The curious case of Monument Valley: Is free-to-play the only way?
One of the greatest smartphone games released in the last two years is Monument Valley.
The game, created by indie design agency UsTwo, is effectively a glorified Escher painting-cum-puzzler. It’s quite a short game, but it has won multiple awards, appeared as a minor plot point in hit Netflix show House of Cards, and has been downloaded a ludicrously high 24 million times.
Here’s the interesting point. Unlike most other smartphone hits, such as Clash of Clans or Candy Crush, Monument Valley is not a free-to-play game. It costs £2.99 a download.
Now, a lot of those 24 million downloads didn’t cost £2.99 each. Apple gave the game away for free for a week, which significantly bolstered that number. But UsTwo has managed to make this massive audience count. It launched a piece of DLC for Monument Valley called Forgotten Shores, which in itself costs £1.49. That was never available for free, and UsTwo says a third of all iOS owners that bought the game paid for that piece of DLC (including one in ten people that received the game for free). UsTwo has made more than £40m from its quirky iOS release, and all without indulging in the dreaded micro-transactions.
Listen to any major developer or publisher today, and you’ll be told that free-to-play is the only way in mobile. ‘Nobody makes money from 79p apps’, and developers are – on the whole – afraid that if they charge more than that, then consumers will ignore their game.
This belief is back up by the billions being generated by free mobile games such as Game of War and Boom Beach. To make these games a success, developers such as King and SuperCell are even taking to advertising on prime time TV – including ads starring high profile celebrities – to acquire users. It has made the mobile market impenetrable to anyone that doesn’t have deep pockets.
Critics argue that Monument Valley is the exception that proves the rule. The one game that contradicts the free-to-play trend, but is it really? And do the analytics back this up?
Gustaf Leksell is the founder of Reflection, a mobile game data company that has just been named the official supplier of mobile charts by one of the UK games industry’s trade bodies, UKIE. He is a big advocate for paid apps, as he believes it is a significant way for smaller developers to find success on the App Store and Google Play.
He told us that to get into Apple’s Top Ten Paid charts for the UK only requires a few hundred downloads (in fact, on an average week, a paid game could get into the UK charts with under 400 downloads). Conversely, to get into the Apple Top Ten Revenue charts would require the game to generate tens of thousands of pounds. This effectively means that developers could – in theory – get their games in front of millions of App Store browsers (who will see the charts on the App Store) by going down the paid route over the freemium model… they could even get their game into Top Ten Paid Apps simply by encouraging all their Facebook friends to buy it.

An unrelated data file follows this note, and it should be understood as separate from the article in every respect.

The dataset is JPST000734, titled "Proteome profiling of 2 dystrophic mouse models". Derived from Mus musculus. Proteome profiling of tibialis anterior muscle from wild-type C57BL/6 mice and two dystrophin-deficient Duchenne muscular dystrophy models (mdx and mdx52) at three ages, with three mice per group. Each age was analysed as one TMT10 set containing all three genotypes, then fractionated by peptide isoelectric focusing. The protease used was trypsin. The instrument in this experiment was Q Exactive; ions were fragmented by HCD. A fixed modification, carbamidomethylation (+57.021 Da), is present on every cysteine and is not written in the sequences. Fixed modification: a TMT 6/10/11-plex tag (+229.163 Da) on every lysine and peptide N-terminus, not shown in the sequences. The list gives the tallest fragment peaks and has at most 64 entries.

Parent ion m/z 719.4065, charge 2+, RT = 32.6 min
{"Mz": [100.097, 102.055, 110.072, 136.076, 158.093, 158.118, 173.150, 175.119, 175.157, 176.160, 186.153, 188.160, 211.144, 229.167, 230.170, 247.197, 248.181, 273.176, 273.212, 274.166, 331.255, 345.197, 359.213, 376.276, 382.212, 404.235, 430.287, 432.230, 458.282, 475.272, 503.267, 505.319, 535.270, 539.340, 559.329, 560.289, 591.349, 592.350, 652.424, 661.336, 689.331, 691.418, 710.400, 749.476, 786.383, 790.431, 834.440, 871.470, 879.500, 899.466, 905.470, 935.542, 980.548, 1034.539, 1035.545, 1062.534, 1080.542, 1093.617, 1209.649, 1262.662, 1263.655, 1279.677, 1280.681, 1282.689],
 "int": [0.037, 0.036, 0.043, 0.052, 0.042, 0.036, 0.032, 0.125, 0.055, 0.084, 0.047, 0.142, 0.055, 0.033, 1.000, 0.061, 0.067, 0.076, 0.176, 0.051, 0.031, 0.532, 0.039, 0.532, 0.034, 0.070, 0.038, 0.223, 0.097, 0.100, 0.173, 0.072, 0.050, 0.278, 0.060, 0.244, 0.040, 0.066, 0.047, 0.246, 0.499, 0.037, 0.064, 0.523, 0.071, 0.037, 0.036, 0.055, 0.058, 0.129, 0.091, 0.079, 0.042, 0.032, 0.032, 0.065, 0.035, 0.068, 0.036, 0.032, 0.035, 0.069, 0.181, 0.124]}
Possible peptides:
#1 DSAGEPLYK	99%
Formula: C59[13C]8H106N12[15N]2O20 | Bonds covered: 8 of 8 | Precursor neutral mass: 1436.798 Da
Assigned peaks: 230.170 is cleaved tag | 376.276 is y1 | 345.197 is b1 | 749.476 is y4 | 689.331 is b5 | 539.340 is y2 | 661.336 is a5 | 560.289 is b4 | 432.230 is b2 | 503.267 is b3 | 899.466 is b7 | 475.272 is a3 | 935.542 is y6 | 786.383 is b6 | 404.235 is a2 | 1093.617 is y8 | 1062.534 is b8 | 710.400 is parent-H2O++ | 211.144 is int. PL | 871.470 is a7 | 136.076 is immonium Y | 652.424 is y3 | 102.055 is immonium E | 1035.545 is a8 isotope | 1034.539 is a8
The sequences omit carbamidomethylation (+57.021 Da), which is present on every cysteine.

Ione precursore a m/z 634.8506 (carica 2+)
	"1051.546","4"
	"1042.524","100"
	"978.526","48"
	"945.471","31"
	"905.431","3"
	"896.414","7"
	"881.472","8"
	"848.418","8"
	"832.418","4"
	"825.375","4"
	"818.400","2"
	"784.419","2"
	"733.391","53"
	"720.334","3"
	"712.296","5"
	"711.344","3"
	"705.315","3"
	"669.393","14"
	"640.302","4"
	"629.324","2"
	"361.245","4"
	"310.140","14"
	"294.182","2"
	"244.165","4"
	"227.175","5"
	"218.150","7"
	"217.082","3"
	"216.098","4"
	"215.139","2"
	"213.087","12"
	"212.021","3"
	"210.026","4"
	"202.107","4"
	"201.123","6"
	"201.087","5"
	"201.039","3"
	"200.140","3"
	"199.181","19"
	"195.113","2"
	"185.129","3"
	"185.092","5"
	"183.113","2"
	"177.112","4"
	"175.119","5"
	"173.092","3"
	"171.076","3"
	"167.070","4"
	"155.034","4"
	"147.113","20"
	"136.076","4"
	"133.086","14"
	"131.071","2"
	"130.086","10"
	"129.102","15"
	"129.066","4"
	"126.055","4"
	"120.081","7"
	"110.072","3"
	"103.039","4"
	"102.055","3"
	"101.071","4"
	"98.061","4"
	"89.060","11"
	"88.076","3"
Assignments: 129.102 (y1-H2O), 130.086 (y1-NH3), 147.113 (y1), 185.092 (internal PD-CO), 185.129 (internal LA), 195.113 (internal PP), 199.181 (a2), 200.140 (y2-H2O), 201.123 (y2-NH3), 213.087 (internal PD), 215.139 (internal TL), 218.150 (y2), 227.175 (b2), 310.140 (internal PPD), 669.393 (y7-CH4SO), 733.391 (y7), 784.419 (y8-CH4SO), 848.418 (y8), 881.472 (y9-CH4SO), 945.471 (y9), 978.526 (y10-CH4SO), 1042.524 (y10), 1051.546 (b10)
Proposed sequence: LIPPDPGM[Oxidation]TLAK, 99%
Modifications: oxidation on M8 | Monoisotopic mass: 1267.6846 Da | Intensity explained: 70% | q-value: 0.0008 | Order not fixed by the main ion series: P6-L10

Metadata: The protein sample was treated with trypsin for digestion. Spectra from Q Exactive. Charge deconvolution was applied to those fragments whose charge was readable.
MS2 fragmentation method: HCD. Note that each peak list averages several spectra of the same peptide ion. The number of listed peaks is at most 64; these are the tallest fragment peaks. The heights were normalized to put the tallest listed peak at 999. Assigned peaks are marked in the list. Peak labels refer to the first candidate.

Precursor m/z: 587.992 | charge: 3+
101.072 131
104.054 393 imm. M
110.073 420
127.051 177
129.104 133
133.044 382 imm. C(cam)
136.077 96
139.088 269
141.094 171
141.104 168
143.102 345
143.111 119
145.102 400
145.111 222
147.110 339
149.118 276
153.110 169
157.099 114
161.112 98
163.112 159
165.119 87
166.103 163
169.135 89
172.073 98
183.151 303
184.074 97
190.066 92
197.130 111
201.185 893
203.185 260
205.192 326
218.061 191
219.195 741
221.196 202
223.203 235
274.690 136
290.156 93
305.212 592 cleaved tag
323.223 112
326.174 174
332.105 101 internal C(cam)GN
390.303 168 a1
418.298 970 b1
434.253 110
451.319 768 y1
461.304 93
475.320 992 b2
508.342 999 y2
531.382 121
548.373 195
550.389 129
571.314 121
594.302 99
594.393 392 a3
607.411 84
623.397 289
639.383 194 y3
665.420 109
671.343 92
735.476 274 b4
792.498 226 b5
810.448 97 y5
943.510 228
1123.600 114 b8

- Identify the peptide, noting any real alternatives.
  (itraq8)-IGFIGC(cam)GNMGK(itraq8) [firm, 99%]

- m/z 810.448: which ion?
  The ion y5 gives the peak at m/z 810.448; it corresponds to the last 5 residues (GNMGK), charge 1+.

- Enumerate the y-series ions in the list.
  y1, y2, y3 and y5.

In a talk that Gustaf delivered last year at Develop, he revealed that the UK has a vibrant paid smartphone games industry – pointing to companies such as UsTwo, Freaky Roboy, Mindy Candy and New Star Games, who all adopt the paid model over the free-to-play option.
In the UK, 14% of games in the Top 200 Grossing UK charts are paid apps, this is compared to just 8%, in the United States. So the UK does over-index in this area.
There are two types of paid apps. There are those without micro-transactions and those with (a model often referred to as ‘paymium’). Interestingly, the number of paid apps without in-app purchases is actually on the rise. Up until the summer last year, the number of paid games on the App Store (that don’t feature micro-transactions) was increasing by 2.12% every month in the UK, and 3.67% a month in the US (again, this is all Reflection data). For all the talk of free-to-play, developers are still making paid games and increasingly so.
Also, the belief that 79p is the only price point that consumers are willing to pay for apps (most of the time) is contradicted by Reflection’s figures. Based on the Top 200 iPhone grossing apps, paid games were costing consumers £1.99 on average. This is actually even higher on iPad, with iPad games costing 15% more on average (data is for the seven months ending July 9th, 2015). And of course there are some hit smartphone games, such as Football Manager and Final Fantasy, that charge even more than this for their games.
Another interesting element is when consumers prefer to buy their smartphone games. Unsurprisingly, the weekend is the most popular time for app games (both paid and free), and Friday is a generally quiet day (Gustaf assumes they are having their fun elsewhere). The only exception is for Education apps, where the most popular day is Friday (iPad) and Monday (iPhone).
The weekend period is popular for all business models, but paid games actually do even better. The lower-ranked paid smartphone games tend to see a 75% uplift in downloads over the weekend, that’s more than free-to-play titles and more than the top-selling games.
The conclusion here is that to earn billions on the mobile market, then free-to-play is the model of choice. Of course it is, just look at the £3.8bn acquisition of King (Candy Crush makers) by Activision.
But for smaller developers, looking to make a name for themselves in a hostile, congested and competitive mobile market, then at least consider charging for games up front.
And don’t worry about charging a few pounds for it, either.
Monument Valley does not have to be an exception.